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Documents to Examine (A-M) – Regents of the University of California v. Bakke (1978)


Section of the Fourteenth Amendment, 1868

No state shall … deny to any person within its jurisdiction the equal protection of the laws.

  1. Why was this amendment passed in 1868?


Executive Order 10925, 1961

Establishing The President’s Committee On Equal Employment Opportunity

[Federal government contractors] will not discriminate against any employee or applicant for employment because of race, creed, color, or national origin. The contractor will take affirmative action to ensure that applicants are employed, and that employees are treated during employment, without regard to their race, creed, color, or national origin.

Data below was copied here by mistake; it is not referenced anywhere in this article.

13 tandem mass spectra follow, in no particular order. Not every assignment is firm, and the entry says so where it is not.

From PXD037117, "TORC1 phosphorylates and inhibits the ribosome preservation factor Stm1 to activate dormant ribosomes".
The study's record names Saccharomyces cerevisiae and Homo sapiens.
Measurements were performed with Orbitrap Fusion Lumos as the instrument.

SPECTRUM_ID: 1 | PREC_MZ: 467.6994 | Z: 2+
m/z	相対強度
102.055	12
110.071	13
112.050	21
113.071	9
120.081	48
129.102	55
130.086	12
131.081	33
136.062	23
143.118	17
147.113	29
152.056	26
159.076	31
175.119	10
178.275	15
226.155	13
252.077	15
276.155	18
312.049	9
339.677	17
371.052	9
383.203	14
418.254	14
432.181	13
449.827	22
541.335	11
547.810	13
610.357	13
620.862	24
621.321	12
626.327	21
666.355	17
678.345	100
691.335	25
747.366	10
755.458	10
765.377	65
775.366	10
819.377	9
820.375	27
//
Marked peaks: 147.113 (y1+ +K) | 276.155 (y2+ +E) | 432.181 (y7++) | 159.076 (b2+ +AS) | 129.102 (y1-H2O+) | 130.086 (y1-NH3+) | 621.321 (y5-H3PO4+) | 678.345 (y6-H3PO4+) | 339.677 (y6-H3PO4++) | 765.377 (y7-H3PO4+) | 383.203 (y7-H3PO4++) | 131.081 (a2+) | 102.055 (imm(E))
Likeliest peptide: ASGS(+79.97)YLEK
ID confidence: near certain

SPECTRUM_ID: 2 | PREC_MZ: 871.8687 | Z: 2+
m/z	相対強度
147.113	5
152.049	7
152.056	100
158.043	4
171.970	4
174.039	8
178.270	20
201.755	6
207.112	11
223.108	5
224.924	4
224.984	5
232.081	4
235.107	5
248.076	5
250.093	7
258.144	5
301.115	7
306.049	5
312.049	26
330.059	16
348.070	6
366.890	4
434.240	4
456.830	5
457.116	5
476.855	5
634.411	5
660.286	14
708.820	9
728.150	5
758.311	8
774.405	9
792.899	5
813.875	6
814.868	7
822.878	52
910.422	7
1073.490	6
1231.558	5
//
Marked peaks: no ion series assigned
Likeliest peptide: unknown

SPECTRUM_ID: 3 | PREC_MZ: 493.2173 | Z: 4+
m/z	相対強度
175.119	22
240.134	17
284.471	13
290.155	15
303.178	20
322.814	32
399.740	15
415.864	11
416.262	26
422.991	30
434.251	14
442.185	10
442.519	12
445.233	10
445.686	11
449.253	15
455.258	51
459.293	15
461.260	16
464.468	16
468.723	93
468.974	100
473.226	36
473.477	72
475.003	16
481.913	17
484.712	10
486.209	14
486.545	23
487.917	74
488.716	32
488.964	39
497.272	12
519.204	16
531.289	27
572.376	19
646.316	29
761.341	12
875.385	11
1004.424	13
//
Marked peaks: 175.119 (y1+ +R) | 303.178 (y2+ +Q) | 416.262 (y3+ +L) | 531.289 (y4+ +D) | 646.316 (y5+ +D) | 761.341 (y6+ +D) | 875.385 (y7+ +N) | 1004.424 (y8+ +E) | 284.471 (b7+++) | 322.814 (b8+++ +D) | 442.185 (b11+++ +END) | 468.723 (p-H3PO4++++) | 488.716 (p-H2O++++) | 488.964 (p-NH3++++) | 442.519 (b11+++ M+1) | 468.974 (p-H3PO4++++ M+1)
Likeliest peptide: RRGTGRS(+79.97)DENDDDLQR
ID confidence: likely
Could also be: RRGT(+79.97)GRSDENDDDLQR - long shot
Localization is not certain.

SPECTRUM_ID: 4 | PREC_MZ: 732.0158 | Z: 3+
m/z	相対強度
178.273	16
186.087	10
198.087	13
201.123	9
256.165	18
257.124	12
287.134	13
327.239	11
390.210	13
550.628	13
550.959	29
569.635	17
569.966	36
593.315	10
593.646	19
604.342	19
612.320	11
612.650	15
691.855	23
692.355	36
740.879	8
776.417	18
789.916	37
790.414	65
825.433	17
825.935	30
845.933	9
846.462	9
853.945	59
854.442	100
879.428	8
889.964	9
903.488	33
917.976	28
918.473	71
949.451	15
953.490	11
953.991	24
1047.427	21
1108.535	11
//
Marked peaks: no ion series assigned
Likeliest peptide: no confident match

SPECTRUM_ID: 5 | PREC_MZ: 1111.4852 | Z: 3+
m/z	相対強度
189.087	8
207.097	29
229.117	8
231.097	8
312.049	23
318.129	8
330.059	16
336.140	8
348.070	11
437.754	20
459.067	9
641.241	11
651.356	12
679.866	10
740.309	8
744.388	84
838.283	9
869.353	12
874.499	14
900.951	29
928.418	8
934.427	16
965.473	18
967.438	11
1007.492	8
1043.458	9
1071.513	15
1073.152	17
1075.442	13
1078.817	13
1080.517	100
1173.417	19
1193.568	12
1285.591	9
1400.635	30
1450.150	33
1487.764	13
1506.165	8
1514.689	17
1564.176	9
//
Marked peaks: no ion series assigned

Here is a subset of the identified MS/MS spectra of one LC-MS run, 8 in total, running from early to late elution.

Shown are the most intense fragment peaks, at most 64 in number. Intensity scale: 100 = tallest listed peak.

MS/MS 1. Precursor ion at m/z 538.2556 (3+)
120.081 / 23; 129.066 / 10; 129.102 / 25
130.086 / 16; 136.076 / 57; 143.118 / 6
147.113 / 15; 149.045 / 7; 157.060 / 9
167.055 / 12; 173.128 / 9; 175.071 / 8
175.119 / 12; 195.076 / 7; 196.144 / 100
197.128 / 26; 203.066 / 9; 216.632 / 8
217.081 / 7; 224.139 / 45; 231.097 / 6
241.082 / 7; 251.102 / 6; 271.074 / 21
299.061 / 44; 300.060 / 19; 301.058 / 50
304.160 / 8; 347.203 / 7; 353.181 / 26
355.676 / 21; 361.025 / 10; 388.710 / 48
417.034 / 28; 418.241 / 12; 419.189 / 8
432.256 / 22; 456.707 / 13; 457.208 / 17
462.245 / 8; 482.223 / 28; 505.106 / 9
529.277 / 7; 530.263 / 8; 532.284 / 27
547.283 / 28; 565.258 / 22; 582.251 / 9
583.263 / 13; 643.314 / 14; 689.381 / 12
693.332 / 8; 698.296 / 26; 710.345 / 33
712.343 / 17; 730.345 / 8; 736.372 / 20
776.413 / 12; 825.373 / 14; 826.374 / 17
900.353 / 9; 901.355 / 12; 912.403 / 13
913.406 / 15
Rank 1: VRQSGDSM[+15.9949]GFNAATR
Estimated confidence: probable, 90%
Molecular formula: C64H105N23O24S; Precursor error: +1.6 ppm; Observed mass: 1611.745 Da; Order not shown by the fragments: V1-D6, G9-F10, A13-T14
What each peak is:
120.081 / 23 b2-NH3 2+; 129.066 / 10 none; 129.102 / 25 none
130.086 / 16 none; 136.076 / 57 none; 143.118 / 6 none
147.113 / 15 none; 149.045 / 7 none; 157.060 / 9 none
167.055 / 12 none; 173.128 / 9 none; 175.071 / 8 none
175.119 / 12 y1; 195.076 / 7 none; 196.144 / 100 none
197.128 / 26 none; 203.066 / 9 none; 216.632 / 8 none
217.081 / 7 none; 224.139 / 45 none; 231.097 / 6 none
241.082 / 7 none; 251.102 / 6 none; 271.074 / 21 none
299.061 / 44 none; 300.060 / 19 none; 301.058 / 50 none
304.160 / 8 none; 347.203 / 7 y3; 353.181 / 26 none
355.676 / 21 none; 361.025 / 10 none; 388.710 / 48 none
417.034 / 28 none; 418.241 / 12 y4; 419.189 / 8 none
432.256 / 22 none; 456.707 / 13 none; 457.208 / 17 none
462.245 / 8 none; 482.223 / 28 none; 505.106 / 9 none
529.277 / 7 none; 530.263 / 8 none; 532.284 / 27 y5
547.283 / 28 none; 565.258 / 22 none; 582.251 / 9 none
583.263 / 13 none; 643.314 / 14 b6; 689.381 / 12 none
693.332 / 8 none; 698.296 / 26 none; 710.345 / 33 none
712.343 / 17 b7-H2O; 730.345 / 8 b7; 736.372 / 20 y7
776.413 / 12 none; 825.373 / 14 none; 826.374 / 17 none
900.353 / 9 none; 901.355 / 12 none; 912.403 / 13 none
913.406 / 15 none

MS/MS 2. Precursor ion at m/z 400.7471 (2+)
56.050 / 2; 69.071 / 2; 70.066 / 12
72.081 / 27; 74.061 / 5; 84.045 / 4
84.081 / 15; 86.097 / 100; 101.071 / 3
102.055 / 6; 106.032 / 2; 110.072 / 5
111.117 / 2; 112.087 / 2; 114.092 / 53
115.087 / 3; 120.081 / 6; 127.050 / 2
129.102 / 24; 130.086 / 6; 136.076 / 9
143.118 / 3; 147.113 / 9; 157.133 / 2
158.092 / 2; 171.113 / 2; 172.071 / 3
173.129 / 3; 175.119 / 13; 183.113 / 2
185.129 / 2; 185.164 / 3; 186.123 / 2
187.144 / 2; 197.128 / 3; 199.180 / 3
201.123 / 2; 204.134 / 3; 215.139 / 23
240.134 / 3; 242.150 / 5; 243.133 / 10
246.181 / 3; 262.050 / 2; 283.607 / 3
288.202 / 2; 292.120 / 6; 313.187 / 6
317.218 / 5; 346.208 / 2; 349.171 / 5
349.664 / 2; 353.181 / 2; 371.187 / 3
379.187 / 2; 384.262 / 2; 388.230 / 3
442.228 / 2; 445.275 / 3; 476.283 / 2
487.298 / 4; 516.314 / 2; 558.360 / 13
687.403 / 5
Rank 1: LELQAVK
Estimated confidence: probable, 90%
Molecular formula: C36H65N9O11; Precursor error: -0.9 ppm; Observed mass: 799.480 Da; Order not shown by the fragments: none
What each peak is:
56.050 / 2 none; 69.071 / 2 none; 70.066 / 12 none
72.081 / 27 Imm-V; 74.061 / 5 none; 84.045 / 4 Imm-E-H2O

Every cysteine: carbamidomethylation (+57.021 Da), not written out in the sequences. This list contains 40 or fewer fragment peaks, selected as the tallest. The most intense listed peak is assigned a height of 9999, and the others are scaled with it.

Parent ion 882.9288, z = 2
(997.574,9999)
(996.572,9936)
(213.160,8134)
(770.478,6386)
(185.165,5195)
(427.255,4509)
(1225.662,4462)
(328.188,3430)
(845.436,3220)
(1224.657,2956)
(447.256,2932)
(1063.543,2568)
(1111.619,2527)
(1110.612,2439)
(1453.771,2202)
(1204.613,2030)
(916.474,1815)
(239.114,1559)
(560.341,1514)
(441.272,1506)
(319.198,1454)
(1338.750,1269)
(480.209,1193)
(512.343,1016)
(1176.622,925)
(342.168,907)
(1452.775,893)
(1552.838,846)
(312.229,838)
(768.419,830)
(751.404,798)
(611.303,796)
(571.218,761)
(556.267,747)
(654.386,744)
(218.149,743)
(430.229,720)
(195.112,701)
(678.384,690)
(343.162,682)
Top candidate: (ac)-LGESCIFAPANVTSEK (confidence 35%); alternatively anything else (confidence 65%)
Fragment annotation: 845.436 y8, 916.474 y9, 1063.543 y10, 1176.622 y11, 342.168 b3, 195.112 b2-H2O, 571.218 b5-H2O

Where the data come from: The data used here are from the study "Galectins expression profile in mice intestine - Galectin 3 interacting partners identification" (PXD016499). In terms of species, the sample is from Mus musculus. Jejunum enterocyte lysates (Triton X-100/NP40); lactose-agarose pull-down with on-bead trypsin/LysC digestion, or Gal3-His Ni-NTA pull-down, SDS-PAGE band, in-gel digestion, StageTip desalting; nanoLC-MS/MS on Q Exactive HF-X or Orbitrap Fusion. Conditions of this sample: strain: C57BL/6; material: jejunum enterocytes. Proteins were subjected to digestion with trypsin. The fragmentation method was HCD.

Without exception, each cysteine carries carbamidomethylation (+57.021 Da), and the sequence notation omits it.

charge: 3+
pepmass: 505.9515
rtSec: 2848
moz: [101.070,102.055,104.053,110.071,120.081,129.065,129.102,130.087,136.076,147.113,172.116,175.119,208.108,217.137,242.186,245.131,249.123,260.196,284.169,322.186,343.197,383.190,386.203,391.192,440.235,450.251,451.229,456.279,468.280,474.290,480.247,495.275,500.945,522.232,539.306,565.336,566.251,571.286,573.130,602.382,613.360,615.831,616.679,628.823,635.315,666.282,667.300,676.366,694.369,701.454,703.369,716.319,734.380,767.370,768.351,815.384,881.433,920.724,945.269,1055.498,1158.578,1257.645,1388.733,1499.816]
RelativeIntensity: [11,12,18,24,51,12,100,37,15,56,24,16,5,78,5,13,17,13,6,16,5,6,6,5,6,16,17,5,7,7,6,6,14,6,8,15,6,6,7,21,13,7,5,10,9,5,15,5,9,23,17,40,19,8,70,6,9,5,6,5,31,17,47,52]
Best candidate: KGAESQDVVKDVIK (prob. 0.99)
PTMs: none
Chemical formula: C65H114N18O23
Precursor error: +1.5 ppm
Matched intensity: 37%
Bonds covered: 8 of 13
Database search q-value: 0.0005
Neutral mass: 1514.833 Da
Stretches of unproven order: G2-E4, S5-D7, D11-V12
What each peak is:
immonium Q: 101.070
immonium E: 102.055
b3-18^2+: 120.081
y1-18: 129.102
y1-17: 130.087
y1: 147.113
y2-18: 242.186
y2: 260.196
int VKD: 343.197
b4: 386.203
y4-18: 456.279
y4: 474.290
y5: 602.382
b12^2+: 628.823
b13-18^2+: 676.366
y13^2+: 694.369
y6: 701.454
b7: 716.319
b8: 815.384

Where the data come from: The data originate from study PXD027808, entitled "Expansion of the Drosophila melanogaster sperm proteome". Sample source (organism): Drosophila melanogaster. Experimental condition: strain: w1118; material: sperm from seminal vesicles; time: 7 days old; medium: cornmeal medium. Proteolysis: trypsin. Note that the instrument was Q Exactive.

1. What does “affirmative action” mean?
  2. What does “without regard to” mean?


“Civil Rights Legislation,” 1963

  1. What is the point of view of the cartoonist?


Title VI of the Civil Rights Act of 1964

No person in the United States shall, on the ground of race, color, or national origin, be excluded from participation in, be denied the benefits of, or be subjected to discrimination under any program or activity receiving Federal financial assistance.

  1. Does the policy stated in this document differ from that in Document B? If so, how?


President Lyndon Johnson, Speech at Howard University, 1965